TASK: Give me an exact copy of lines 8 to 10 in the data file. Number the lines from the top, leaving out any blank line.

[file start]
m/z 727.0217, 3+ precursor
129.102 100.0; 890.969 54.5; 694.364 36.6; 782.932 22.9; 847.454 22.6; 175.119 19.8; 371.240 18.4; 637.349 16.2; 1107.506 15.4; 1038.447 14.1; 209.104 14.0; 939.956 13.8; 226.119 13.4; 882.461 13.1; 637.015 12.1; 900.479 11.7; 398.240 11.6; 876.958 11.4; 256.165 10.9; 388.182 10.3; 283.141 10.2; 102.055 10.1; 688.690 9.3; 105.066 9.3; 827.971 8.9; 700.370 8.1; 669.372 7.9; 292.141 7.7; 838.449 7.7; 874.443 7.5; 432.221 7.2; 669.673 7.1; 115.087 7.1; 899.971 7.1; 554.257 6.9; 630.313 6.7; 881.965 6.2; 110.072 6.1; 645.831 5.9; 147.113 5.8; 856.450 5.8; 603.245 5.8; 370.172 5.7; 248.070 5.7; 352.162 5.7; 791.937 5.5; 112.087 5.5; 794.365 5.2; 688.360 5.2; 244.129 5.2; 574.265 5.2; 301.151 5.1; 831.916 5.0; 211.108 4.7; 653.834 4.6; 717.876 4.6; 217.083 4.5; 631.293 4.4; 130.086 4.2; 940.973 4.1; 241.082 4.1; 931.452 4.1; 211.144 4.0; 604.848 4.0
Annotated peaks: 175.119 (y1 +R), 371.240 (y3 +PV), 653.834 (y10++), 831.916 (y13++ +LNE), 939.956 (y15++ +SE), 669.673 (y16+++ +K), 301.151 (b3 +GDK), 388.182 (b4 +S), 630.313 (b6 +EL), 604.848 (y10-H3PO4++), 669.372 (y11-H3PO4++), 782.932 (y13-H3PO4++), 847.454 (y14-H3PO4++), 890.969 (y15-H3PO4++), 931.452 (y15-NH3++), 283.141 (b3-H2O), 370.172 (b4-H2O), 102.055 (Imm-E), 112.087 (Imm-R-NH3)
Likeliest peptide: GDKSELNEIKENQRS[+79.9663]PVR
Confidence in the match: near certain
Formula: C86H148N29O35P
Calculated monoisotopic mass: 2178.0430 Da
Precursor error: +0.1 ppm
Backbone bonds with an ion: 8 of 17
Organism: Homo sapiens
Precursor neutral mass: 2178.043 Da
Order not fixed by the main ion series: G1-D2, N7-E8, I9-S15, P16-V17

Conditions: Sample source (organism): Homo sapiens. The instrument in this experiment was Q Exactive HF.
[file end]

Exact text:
Precursor error: +0.1 ppm
Backbone bonds with an ion: 8 of 17
Organism: Homo sapiens